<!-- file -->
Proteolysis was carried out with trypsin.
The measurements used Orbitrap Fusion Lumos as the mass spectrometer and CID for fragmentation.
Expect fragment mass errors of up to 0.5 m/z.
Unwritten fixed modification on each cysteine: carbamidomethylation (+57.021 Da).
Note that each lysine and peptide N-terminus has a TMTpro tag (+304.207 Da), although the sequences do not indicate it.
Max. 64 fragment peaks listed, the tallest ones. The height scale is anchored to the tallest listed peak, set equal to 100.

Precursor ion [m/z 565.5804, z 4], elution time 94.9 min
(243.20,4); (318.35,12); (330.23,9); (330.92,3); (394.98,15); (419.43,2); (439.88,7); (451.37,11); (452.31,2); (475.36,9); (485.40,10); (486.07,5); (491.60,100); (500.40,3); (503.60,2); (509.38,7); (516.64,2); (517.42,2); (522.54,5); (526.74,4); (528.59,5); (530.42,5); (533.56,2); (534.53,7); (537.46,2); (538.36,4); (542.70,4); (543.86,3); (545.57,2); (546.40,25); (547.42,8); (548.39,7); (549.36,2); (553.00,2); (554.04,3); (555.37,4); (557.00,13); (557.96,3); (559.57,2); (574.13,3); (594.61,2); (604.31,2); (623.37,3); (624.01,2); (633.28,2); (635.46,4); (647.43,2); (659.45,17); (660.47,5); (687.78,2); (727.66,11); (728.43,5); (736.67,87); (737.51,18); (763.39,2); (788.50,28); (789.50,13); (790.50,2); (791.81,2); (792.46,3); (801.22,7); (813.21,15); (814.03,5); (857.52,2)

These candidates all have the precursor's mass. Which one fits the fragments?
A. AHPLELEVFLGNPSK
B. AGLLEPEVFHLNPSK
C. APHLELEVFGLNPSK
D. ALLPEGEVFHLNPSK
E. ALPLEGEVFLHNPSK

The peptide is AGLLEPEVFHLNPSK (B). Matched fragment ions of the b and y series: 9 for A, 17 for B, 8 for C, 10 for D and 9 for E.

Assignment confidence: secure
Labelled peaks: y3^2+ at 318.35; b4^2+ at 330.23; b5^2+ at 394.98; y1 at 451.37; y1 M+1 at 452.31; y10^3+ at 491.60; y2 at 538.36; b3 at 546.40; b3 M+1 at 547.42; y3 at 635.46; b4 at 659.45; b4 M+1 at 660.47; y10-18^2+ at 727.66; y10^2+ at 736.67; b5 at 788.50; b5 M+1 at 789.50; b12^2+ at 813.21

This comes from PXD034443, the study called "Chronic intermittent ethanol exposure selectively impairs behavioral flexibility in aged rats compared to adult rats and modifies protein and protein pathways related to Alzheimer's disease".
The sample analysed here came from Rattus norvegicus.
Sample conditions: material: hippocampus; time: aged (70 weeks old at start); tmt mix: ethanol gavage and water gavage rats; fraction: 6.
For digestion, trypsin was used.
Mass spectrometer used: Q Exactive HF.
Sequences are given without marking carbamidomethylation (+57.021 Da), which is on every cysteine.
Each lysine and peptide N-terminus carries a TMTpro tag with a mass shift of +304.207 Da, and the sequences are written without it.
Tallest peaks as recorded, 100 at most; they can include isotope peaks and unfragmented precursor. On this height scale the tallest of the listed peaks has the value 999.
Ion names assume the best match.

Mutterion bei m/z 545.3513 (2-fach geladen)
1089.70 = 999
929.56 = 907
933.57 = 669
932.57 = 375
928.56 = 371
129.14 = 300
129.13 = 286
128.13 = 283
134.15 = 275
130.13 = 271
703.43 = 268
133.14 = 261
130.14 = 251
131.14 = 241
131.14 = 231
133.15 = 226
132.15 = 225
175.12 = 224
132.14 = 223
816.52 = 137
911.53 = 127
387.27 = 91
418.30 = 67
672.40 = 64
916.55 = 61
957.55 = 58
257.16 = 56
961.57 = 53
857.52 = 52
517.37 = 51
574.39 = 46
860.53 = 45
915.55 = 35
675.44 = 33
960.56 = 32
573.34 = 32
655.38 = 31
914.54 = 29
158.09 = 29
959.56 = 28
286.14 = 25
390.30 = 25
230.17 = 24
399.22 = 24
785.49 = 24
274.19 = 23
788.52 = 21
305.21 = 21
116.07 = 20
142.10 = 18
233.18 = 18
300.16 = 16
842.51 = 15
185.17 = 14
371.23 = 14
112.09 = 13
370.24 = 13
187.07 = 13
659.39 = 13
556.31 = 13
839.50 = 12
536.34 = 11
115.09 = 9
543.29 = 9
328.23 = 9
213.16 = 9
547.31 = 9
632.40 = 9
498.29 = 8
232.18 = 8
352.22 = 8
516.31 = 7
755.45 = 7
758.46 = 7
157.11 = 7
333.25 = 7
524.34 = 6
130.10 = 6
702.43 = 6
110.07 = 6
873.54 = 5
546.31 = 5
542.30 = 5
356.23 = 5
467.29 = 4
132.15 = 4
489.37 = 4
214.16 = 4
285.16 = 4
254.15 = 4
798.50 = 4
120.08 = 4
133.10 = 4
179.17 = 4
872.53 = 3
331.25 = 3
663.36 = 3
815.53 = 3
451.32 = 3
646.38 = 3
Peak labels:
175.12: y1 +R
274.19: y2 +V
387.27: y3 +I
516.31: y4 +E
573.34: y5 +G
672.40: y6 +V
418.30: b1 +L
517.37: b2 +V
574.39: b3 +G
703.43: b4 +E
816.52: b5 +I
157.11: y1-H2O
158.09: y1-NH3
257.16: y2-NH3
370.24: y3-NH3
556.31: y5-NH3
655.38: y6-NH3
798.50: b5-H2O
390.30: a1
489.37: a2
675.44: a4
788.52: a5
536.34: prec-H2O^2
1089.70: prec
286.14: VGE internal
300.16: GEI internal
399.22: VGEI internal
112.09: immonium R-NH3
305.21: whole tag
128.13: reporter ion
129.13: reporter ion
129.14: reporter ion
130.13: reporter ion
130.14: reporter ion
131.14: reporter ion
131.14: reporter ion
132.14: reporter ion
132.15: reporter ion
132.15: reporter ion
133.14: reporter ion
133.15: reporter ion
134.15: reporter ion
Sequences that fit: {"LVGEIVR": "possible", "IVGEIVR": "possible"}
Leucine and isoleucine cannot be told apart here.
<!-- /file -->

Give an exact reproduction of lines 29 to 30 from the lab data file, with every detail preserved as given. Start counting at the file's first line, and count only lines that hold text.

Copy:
929.56 = 907
933.57 = 669